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Re: proposing a simpler mechanism



Case-lambda is not a part of standard scheme.  If you mean srfi-16,
notice the way the reference implementation works.  It defines a
procedure with a formals list that looks like this:

(lambda args ....)

That would be an arity of "0, #t" in my system.

Indeed, the 

Now, the procedure it generates happens to do
  (error "Wrong number of arguments to CASE-LAMBDA.")
under various circumstances.

I assume you want to pretend that this error is the "same" as the error
one gets for calling (lambda (x) ...) with other than exactly one
argument.  But why?

*Exactly* which errors are the errors referred to by this arity checking
thing?

If you mean "the parameters in the lambda specification", then
case-lambda defines procedures with entirely indefinite arity (just look
at the lambda expressions!).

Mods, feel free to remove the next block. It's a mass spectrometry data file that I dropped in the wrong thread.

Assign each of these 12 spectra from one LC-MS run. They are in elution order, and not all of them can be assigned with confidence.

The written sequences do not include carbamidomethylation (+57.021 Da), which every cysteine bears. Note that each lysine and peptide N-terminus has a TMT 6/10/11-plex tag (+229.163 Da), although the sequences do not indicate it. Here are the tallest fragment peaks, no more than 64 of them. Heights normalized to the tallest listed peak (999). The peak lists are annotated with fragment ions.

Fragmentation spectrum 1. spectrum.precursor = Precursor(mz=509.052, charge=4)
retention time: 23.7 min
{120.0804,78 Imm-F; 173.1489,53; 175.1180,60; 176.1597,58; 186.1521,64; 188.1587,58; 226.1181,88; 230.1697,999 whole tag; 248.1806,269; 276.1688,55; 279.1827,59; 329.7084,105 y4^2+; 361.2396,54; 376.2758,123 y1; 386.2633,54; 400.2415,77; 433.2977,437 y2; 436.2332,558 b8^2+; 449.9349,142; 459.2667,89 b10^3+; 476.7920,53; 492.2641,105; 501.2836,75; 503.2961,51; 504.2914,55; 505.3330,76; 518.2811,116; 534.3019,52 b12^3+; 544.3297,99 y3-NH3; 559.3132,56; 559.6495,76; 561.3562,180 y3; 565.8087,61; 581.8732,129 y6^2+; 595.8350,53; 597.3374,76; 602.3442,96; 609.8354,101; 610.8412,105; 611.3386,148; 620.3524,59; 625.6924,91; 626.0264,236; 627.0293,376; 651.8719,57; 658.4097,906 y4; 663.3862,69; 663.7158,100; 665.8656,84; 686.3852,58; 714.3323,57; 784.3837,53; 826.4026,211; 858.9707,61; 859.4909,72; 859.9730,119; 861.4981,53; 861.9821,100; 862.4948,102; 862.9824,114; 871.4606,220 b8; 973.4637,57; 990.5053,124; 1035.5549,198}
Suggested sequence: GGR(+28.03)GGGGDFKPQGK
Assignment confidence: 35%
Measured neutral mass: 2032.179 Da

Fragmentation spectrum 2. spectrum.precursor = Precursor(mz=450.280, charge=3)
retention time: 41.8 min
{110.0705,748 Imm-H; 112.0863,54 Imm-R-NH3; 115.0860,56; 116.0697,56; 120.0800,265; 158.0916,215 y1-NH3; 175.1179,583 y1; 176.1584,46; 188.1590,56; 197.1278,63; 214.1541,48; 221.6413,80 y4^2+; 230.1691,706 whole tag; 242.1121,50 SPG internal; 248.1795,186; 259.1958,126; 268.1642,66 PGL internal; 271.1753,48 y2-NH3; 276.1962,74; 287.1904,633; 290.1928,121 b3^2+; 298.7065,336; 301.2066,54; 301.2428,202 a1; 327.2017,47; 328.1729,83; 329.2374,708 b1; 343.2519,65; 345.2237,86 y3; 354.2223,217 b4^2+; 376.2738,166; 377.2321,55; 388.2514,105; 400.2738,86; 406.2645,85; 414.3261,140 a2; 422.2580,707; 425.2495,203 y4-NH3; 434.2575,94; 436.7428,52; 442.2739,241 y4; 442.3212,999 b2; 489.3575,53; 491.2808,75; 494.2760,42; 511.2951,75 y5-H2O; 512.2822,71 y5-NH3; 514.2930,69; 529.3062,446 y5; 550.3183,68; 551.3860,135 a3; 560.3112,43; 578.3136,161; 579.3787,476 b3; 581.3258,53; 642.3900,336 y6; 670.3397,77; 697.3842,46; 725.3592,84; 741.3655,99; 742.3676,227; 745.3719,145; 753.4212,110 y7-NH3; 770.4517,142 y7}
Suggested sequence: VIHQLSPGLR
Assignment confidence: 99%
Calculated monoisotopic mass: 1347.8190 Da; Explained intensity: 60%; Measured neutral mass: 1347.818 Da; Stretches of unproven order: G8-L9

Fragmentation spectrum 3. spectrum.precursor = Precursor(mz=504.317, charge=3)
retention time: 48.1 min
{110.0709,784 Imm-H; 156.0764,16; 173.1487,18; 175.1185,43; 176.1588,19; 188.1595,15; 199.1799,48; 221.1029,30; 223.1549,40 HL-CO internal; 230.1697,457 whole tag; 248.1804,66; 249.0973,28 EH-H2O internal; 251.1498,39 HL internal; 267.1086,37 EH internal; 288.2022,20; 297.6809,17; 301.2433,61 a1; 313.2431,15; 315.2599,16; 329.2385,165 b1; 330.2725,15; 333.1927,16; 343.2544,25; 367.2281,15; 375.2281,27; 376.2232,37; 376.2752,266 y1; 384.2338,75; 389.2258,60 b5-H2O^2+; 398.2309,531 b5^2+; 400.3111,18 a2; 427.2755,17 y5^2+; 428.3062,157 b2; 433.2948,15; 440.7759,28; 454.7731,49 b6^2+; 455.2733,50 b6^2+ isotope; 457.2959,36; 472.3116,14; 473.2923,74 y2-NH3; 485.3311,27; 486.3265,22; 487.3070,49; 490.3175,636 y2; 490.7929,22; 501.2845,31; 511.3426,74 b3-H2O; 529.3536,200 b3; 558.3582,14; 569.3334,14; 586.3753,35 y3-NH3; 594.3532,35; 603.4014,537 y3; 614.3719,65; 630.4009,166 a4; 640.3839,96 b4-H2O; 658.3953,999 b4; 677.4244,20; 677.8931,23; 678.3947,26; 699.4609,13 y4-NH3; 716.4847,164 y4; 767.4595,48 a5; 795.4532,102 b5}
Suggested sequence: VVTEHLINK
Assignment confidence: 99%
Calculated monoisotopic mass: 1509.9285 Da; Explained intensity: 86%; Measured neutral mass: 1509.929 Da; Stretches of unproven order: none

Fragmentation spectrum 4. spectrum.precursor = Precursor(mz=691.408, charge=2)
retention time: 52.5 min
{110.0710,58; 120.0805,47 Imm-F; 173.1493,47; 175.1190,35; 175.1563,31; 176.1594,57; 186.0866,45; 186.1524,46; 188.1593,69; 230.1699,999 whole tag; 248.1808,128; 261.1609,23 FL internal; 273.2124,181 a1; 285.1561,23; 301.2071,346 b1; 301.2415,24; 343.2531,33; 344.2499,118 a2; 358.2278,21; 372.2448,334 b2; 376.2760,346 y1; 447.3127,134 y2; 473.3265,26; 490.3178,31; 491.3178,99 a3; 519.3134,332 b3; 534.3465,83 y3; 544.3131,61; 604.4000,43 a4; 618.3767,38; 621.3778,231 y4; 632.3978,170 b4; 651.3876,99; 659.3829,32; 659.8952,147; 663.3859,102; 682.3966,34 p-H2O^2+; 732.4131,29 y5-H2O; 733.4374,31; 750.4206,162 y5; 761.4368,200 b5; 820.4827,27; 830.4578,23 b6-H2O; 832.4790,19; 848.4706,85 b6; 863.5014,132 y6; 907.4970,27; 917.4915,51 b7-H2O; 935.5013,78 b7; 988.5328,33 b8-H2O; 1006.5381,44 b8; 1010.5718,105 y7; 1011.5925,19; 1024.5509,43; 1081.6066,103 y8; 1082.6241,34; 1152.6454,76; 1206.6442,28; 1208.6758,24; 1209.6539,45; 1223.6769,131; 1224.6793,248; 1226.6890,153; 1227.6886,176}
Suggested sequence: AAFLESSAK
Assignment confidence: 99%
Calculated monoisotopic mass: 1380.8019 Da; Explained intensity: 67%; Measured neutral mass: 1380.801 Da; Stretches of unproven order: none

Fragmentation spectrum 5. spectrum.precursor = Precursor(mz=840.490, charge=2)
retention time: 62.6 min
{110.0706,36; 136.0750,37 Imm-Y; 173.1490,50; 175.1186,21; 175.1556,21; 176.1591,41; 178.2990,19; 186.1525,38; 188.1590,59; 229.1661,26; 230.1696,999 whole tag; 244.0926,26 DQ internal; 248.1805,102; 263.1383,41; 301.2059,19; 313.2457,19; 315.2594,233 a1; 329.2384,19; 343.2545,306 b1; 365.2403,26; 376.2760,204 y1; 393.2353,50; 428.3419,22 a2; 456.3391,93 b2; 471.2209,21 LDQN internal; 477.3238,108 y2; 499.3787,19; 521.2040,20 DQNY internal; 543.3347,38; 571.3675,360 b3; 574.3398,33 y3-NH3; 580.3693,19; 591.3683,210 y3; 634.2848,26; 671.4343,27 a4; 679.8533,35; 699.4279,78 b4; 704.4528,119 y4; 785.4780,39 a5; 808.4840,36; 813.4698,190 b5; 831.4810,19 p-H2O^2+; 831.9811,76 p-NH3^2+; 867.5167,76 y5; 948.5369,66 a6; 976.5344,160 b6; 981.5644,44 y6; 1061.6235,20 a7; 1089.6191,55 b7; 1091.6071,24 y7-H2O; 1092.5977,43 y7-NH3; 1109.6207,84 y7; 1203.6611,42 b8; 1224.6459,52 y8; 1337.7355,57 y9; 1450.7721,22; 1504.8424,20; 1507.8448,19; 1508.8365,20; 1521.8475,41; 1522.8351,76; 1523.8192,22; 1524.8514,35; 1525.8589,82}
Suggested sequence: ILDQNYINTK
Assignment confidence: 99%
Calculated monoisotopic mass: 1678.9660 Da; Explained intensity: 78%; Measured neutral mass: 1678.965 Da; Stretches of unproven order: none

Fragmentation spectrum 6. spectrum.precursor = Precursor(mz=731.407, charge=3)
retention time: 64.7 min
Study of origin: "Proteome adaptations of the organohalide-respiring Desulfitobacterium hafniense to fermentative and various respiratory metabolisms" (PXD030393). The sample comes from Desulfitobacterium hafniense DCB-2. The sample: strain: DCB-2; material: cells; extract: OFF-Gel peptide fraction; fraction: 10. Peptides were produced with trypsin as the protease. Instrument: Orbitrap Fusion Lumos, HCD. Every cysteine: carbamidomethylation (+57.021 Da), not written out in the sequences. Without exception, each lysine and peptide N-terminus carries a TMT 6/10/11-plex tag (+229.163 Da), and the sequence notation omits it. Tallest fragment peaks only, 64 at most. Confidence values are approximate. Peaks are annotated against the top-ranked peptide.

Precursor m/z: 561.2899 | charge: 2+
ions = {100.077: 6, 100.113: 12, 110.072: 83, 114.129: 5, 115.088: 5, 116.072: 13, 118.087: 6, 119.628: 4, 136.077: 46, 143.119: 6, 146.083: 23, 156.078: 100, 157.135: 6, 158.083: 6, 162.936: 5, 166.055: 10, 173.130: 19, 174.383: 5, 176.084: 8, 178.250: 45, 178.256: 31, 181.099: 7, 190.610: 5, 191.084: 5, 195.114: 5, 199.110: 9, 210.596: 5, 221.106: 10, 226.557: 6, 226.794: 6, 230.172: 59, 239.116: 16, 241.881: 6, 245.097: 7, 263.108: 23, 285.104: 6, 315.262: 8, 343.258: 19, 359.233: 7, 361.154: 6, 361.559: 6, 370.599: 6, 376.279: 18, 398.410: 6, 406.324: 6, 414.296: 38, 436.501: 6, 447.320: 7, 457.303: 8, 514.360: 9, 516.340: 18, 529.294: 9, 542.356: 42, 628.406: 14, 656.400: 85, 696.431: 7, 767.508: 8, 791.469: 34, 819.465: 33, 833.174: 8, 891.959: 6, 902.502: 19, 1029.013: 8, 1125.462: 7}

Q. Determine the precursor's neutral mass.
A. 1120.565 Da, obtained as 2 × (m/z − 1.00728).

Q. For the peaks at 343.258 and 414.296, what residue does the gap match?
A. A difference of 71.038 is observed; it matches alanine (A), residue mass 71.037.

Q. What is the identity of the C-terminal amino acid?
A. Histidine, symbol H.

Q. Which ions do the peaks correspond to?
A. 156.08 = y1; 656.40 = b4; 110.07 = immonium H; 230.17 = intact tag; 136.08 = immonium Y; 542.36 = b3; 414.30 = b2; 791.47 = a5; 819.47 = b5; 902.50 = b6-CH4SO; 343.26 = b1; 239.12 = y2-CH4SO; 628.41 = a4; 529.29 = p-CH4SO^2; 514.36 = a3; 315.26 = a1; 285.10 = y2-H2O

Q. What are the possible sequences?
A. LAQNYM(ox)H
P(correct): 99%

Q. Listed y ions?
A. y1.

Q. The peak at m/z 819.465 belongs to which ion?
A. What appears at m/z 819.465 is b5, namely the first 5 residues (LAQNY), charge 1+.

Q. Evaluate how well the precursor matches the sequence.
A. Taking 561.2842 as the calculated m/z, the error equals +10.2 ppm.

Alternatively, if you want to insist that case-lambda arities must be
the "expected" ones for the metaphysical notion of arity, then please
add to srfi 102 mention that the reference implementation of srfi 16 is
now incorrect, and indeed, cannot be portably implemented together with
srfi 102.

Thomas


On Fri, 2009-11-13 at 14:25 -0500, David Van Horn wrote:
> Thomas Bushnell BSG wrote:
> > On Fri, 2009-11-13 at 19:01 +0000, Alex Queiroz wrote:
> >> Hallo,
> >>
> >> On 11/13/09, Thomas Bushnell BSG <tb@xxxxxxxxxx> wrote:
> >>> So what?  Are we now making srfi's have an inelegant interface because
> >>>  some implementations implement standard scheme poorly?
> >>>
> >>      Implementing integer sets is a bit difficult with "elegant" Scheme.
> > 
> > We don't need integer sets.  Scheme does not specify any lambda syntax
> > other than "this is the minimum number of parameters" and "there may be
> > extra parameters".  The only meaning I can understand for "arity" is
> > with reference to the formals lists in lambda expressions.  Some other
> > folks seem to have a rather more metaphysical understanding in mind, but
> > I can't quite figure out just what they mean by it.
> 
> Disjoint arities arise from case-lambda forms, which are a part of 
> Scheme.  No metaphysics needed.
> 
> David